Defense lawyers are on the opposite side of the courtroom, representing defendants who have been charged with a crime. These lawyers ensure their clients receive adequate representation throughout the court proceedings. While prosecutors represent the government, defense attorneys represent those who are facing criminal charges.
There are many types of lawyers on both the prosecution and defense sides, including:
- City attorneys
- District attorneys
- Attorneys general
- United States attorneys
- County public defenders
- Alternate public defenders
- Federal defenders
Beyond lawyers, many other professionals work within the court system to help lead and support legal proceedings. These positions include the following:
- Court clerks
- Court reporters
- Court officers
- Process servers
- Victim advocates
- Witness coordinators
If you’re considering working in the court system, a bachelor’s in legal studies is an ideal degree. This program helps develop skills like critical thinking and fluency in legal concepts that are essential for success. Aspiring paralegals also have the option to pursue a paralegal profession concentration to develop specific skills and knowledge needed to support lawyers by conducting legal research, drafting formal documents and organizing materials for court presentations.
“Corrections” is the term used to describe the network of agencies overseeing incarcerated individuals and those in rehabilitation, parole or probation. Depending on the severity of the offense and the criminal’s history, the individual may be sent to jail or prison, or they may receive some other form of punitive measures.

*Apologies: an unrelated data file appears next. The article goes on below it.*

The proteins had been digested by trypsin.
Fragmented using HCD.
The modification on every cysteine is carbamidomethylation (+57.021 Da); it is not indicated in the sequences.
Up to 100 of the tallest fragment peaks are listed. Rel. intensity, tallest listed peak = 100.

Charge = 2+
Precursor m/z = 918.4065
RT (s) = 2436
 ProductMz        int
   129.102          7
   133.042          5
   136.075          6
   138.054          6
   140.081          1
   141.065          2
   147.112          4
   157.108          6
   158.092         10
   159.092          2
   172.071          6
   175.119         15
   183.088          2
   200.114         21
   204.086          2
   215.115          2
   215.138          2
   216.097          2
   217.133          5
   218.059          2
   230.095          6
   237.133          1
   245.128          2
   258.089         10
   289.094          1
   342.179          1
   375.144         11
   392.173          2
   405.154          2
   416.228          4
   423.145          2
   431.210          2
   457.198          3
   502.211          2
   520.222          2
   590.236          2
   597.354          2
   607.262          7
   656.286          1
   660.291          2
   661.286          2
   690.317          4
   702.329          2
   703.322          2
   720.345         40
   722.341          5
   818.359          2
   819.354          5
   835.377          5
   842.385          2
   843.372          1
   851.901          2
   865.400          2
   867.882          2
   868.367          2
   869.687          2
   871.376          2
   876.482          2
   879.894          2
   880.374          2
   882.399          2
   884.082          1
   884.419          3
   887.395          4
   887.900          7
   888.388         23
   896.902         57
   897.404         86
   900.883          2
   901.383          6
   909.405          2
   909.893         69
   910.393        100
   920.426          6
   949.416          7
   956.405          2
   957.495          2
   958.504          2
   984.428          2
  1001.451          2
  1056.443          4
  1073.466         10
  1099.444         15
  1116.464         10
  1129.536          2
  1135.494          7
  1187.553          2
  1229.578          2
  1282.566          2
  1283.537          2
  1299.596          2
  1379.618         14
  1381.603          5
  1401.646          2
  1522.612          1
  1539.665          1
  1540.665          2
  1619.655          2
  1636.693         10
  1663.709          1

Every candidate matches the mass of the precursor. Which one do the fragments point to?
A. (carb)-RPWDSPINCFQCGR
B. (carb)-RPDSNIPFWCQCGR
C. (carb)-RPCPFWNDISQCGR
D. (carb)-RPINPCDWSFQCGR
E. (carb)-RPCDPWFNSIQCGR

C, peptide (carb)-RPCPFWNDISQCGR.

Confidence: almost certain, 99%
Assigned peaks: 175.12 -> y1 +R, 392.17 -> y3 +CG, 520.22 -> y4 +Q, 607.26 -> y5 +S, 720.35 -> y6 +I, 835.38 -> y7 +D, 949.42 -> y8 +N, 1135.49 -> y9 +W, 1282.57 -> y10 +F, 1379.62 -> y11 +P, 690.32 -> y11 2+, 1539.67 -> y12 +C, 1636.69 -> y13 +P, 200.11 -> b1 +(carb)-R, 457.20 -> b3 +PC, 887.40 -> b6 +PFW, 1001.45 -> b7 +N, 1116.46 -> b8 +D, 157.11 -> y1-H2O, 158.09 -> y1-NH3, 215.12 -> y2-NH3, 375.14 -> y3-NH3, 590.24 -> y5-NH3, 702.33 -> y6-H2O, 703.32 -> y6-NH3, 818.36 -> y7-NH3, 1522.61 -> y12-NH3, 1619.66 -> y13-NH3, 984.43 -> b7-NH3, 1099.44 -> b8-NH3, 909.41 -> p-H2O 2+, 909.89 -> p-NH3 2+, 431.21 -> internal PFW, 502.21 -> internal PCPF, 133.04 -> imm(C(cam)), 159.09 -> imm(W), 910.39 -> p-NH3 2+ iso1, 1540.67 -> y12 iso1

In less severe cases, offenders may receive probation in lieu of serving jail time, which includes regular check-ins with their probation officers, and they may be ordered to pay fines or serve community-service hours. Some felons may be released from prison and placed on parole in order to serve the remainder of their sentences under close supervision in their communities.
There are several professionals who dedicate their careers to the corrections branch of criminal justice, where they help oversee and reform convicted offenders. This includes the following positions:
- Corrections officers
- Probation officers
- Parole officers
- Rehabilitation specialists
- Corrections counselors
Because correctional officers are employed by local, state and federal governments, the educational requirements vary. To work in a federal prison, for example, a four-year degree is mandatory. In many states, you can pursue a career in corrections with a high school diploma or GED. But a bachelor’s degree, especially in a relevant field like criminal justice or criminology, will set you apart from those without university experience.
Make a difference in the criminal justice system
So what is criminal justice, exactly? It’s not just about law enforcement. It’s an entire sprawling system overseeing unlawful activity, imposing penalties on those who violate the law and working to ensure the violators don’t reoffend.
The criminal justice system relies on dedicated professionals across all branches, from law enforcement to offender rehabilitation. Criminal justice professionals enforce and uphold the law — and it takes a passionate and valiant person to step up to this level of responsibility.
If you feel a calling to pursue a rewarding career in this exciting field, learn more about how Brandman University's bachelor's degree paths in legal studies or criminal justice can get you started on the right track.